The Mashatu’s terrain ranges from sands and savannah plains to marshland and riverside wood. The area is often referred to as ‘Land of Giants’ for its prolific array of large land animals – among these the elephant, giraffe, ostrich – and its namesake, the Mashatu tree. Wild dog, leopard and lion also inhabit the reserve as well as a host of bird species.

Guests will find that they are surrounded by scenes from the locale inside and out. The 14 climate-controlled suites display beautiful black and white prints of the area’s wildlife. Each suite boasts an en suite bathroom with both bath and shower facilities, plus a double bed, single bed and roomy seating area with day bed – quite comfortable accommodations for parties large and small. Warm fabrics hand-woven wool rugs mingle with the basket-weave furniture and terra cotta floors – luxury amidst subtle reminders of the exterior surround.

Interact with nature in a uniquely private manner as you stroll torch-lit paths throughout the camp. Glimpse bathing elephants and other thirsty bush denizens in the property’s waterholes, and take in the symphony of the resident birds and breezes through the grasses and trees. Relax between game activities in the swimming pool and set off for more history in the Discovery Room, a collection of ancient curiosities and animal specimens that pre-date humans. Have a quick visit with the camp’s family of crocodiles, both large and small, who happily live in the marshes on the grounds. Your evening dining room is beneath the thatched-roof open-air boma where home-cooked cuisine of local produce and savory meat dishes are served.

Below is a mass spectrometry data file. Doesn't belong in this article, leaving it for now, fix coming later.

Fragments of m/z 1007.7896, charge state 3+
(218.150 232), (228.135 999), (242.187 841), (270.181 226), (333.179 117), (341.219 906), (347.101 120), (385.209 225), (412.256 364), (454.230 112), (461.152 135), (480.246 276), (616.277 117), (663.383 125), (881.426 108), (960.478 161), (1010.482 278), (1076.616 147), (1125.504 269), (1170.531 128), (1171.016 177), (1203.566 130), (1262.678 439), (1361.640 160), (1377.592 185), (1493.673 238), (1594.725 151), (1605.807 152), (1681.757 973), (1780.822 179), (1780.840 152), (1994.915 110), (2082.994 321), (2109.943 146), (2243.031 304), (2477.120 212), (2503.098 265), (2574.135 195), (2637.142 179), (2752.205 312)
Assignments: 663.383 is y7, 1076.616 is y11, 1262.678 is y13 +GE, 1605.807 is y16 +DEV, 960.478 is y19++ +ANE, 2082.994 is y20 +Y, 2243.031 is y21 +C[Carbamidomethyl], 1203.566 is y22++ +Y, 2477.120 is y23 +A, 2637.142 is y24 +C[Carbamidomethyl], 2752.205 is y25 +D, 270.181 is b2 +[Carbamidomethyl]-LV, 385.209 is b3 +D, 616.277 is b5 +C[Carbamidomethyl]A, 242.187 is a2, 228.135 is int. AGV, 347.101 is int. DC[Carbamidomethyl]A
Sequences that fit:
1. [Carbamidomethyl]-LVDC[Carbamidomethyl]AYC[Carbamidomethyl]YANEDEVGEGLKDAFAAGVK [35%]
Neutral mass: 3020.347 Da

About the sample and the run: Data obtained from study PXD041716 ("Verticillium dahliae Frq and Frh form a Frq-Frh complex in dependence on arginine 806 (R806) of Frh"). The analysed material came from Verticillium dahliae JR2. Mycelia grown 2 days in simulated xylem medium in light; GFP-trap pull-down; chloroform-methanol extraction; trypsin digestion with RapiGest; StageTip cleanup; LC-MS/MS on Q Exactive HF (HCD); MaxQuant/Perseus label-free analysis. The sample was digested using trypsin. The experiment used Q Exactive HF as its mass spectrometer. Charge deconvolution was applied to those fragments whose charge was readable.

Explore the variety of terrain with accomplished guides on thrilling mountain bake safaris or leisurely walking tours. The most lasting of all the camp’s offerings is the rare opportunity for a first-hand experience of the conservation efforts in the region. Accompany a Mashatu research team as they track and collar near-endangered elephants and predators – a truly once in a lifetime close encounter. Guests will also learn about the Northern Tuli Predator Project, a comprehensive study of the large carnivores in the reserve. Behavior, reproduction and movement patterns of lions, leopards, wild dogs and hyena are the focus of this study. The efforts of the Mashatu team can be felt throughout the region, with a steady growth in population beginning to emerge.